Internalized language stereotypes within The Help College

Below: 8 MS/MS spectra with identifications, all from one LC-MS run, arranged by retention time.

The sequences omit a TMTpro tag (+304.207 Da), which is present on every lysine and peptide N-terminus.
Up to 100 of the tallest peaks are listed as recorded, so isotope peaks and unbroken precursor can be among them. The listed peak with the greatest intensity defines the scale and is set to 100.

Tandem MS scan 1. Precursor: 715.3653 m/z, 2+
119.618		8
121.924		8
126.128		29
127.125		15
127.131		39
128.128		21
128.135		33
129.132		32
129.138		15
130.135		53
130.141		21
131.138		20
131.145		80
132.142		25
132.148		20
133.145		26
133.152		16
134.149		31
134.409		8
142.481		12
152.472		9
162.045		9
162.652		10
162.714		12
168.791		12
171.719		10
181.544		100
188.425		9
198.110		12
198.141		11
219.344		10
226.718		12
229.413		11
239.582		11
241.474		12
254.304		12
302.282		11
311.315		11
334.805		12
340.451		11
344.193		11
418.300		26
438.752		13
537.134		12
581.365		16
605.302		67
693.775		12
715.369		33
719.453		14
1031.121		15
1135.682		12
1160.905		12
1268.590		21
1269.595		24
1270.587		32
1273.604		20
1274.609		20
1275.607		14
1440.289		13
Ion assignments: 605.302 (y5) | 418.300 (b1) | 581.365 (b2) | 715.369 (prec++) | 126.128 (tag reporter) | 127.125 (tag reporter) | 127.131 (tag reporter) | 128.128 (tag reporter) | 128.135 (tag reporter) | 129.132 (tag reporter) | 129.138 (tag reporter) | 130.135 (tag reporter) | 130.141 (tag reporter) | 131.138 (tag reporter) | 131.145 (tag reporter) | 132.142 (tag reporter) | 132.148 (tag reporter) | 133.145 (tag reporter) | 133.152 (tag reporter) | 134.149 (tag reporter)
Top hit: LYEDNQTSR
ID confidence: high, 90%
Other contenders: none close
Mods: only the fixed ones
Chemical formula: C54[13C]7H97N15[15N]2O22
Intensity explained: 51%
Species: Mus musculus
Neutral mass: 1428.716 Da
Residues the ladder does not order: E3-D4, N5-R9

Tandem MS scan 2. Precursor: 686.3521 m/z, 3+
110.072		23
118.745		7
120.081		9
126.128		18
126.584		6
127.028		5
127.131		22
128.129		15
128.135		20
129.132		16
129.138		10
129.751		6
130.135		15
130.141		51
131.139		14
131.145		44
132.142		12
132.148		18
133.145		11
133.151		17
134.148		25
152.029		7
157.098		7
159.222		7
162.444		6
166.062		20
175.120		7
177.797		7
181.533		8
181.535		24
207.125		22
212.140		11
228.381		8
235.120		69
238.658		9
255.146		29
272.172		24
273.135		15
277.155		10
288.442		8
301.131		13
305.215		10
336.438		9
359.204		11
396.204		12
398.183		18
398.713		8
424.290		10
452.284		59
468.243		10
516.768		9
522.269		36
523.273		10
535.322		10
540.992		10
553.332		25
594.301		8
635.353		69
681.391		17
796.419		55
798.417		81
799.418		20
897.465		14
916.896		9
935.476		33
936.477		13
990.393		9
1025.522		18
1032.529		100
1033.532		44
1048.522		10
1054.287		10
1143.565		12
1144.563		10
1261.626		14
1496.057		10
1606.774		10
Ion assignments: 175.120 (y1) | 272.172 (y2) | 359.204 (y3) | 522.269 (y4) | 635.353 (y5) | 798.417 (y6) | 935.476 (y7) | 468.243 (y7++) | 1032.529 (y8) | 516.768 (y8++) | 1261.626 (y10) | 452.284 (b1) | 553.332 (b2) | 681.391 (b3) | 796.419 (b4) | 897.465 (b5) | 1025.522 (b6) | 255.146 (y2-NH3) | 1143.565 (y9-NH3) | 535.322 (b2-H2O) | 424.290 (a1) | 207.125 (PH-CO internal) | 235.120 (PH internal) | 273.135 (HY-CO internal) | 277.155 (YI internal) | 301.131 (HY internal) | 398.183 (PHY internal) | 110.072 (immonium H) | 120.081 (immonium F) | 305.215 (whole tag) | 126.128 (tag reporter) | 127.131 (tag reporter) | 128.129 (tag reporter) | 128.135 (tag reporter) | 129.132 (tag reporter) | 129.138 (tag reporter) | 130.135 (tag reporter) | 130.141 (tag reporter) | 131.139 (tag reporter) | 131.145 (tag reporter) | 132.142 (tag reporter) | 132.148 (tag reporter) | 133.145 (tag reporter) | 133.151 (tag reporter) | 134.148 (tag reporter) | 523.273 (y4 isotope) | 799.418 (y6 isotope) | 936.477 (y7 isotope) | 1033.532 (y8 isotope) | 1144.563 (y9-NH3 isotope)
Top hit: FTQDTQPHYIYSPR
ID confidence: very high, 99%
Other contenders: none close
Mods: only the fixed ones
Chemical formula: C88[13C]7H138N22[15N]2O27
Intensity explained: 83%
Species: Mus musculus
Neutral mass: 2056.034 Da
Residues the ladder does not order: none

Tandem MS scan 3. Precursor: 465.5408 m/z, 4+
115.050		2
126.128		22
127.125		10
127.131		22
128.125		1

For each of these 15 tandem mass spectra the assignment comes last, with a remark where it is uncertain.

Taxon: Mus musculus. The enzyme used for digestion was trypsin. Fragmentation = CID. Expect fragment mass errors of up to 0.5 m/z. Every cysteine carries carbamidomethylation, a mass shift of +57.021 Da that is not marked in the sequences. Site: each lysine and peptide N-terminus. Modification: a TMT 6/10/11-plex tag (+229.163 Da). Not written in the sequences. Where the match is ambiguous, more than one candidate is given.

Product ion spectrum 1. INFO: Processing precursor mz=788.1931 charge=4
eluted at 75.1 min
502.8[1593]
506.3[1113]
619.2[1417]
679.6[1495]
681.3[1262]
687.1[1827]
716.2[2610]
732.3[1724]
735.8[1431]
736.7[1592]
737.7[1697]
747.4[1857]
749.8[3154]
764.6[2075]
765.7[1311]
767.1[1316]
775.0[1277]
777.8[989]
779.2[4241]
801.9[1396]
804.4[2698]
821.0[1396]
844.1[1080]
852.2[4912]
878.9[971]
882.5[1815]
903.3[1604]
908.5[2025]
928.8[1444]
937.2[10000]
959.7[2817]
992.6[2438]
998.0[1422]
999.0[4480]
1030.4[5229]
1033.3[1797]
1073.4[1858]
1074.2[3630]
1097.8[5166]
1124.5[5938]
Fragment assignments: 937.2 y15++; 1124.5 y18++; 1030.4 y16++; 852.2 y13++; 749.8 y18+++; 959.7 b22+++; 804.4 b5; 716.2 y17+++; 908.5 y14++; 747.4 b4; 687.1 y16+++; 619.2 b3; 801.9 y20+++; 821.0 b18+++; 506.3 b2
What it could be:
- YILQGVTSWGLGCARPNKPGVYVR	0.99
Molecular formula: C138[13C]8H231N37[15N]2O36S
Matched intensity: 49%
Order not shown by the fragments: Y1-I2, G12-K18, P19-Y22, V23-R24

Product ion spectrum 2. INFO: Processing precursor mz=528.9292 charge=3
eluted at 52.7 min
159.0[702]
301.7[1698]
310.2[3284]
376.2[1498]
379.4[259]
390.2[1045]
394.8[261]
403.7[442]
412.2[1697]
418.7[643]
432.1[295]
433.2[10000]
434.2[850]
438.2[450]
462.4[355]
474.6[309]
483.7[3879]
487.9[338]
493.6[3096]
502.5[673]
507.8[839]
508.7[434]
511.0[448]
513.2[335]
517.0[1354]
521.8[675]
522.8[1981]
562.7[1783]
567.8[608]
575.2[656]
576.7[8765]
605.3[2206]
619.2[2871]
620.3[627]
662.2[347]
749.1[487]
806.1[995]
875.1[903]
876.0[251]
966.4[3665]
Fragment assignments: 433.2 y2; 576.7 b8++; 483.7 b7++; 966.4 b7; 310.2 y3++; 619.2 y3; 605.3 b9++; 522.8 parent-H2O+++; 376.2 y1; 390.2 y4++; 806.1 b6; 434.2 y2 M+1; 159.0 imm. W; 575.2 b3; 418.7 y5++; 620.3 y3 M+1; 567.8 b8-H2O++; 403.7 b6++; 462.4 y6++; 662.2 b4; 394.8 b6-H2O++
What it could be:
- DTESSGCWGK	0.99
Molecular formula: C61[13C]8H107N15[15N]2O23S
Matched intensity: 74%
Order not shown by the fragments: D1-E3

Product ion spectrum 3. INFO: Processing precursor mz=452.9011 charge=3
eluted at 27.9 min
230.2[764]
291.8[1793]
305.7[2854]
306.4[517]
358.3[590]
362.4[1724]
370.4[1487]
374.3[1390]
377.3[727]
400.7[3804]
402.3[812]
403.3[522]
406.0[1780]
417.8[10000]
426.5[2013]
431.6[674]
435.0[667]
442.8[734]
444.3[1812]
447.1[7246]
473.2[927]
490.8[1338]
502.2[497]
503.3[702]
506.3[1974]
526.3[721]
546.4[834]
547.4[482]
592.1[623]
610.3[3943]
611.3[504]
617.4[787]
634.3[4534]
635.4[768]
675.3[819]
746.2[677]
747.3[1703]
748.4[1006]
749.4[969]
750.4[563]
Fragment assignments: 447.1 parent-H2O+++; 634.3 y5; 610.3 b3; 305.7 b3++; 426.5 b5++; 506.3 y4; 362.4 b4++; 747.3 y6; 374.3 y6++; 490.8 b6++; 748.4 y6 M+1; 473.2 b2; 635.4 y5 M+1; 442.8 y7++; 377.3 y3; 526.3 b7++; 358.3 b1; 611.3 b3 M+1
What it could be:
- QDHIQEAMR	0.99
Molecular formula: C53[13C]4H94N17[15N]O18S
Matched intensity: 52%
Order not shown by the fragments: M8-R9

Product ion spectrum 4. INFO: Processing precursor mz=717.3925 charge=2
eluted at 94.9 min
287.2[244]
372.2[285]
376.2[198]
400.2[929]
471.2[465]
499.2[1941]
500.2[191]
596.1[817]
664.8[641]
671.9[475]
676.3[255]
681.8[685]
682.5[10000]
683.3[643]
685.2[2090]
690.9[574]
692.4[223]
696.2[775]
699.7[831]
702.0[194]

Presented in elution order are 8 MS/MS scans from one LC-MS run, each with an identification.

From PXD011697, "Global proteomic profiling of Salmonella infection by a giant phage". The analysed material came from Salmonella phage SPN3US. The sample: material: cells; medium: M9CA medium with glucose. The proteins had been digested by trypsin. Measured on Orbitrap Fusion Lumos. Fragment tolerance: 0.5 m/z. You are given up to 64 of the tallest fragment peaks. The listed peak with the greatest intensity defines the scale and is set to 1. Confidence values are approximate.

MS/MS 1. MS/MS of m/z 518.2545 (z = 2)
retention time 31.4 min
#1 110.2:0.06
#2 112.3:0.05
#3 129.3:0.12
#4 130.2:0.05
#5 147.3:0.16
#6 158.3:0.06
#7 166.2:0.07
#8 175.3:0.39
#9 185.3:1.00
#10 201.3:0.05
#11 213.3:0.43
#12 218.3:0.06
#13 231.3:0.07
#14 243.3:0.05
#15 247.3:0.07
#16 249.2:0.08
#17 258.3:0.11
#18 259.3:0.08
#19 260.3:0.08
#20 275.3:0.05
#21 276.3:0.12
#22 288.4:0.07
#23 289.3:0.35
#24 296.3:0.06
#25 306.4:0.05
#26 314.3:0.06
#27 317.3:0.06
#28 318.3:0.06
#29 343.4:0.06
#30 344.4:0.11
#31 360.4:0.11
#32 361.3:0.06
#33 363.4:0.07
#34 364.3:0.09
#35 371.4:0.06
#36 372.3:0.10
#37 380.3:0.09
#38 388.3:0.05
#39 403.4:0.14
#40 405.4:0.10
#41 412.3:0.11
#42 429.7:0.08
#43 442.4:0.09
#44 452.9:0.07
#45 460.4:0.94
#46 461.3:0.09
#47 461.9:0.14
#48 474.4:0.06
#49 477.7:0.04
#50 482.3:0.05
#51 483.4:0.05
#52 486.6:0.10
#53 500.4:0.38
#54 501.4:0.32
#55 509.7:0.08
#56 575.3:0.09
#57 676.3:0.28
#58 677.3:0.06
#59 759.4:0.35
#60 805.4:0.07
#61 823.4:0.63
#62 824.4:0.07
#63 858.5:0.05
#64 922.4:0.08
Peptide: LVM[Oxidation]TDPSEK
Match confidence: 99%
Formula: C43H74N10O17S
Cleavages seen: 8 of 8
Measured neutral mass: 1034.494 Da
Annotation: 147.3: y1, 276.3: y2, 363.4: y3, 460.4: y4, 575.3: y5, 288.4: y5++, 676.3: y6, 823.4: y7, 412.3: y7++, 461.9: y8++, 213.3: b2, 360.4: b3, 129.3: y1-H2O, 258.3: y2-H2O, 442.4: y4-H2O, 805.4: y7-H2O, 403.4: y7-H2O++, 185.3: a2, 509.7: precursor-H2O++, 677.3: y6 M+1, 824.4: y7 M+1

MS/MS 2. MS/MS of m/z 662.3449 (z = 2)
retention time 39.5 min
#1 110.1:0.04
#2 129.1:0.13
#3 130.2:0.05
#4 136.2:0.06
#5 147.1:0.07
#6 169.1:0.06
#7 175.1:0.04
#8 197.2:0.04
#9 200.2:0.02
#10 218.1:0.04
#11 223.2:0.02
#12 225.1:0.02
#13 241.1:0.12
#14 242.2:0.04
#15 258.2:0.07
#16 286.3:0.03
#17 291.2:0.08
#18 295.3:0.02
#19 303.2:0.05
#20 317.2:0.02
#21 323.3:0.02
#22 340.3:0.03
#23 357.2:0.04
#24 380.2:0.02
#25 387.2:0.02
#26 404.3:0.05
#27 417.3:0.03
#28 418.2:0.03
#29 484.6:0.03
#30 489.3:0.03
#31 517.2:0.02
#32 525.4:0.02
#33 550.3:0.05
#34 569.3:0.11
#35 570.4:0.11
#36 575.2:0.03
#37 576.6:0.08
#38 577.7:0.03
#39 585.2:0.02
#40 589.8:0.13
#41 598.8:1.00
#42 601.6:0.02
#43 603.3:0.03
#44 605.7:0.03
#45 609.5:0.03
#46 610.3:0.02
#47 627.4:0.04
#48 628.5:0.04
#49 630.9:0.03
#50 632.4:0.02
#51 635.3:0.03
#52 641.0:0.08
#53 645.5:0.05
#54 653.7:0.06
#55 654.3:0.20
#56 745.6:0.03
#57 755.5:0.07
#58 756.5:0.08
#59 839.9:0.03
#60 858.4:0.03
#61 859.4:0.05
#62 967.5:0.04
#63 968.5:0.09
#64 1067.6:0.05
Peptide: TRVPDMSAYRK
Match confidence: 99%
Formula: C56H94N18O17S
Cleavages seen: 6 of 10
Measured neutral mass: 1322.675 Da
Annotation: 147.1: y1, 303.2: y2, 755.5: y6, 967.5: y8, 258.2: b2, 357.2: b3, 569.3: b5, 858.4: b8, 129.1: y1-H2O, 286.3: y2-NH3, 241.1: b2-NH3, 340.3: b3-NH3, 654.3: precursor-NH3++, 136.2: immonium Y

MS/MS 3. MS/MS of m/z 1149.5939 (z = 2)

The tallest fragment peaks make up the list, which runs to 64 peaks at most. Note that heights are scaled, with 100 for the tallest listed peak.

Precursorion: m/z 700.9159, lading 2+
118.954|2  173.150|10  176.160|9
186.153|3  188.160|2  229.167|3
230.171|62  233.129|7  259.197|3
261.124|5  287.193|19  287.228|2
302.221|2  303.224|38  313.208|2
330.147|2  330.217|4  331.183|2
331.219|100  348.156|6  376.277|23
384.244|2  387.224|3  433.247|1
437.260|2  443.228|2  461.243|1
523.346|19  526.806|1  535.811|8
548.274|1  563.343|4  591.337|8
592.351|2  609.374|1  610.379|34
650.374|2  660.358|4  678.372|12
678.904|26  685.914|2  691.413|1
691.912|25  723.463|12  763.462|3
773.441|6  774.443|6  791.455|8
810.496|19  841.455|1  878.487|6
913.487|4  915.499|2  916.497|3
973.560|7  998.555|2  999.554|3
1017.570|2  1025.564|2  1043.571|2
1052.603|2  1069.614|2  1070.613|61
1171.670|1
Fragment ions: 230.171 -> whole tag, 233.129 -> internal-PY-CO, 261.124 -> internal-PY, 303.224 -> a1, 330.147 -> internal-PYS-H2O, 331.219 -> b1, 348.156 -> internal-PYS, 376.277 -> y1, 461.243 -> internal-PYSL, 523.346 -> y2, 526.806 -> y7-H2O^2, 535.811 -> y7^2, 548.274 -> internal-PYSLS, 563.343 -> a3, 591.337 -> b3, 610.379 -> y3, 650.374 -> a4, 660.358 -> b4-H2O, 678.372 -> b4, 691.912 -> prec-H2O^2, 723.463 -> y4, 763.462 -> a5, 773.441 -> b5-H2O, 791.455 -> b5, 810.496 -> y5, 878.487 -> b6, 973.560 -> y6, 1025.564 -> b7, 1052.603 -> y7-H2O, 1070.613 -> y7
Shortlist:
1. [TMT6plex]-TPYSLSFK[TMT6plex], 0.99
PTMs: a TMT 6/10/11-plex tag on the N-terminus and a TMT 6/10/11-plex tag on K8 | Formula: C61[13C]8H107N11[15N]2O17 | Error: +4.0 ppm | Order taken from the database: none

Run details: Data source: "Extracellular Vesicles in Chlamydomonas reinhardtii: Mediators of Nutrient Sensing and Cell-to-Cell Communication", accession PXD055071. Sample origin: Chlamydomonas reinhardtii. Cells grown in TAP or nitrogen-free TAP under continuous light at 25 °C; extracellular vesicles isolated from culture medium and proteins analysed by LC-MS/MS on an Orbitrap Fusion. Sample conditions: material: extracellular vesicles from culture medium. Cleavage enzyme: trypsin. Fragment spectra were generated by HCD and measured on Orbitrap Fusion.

Kathryn Stockett’s The Help, published in 2009, received critical acclaim upon its release and it remained number one on the New York Times bestseller list for a year. By the time the 2011 film adaptation of the book went to theaters, The Help had sold 3 million copies, featured in the New York Times bestseller list for over two years, and had been published in 35 countries and translated into three languages (S. Jones, 8). The popularity of Stockett’s novel was widespread, yet many historians and scholars have raised questions about the stereotypes that the novel perpetrates and the accuracies of the dialect of the characters. Stockett writes African American character’s dialogue in a broken, marked form of African American Vernacular English (AAVE) while representing all white characters, even those of the working-class, with very few vernacular markings despite the fact that most, if not all, characters would have had Southern vernacular markings. The novel plays into the racial stereotypes that Stockett claims she was trying to eliminate, but the feel-good “we’re all the same” themes and the fact that the white, upper-middle class woman protagonist succeeds in the end suggests that the popular acclaim may have come from an...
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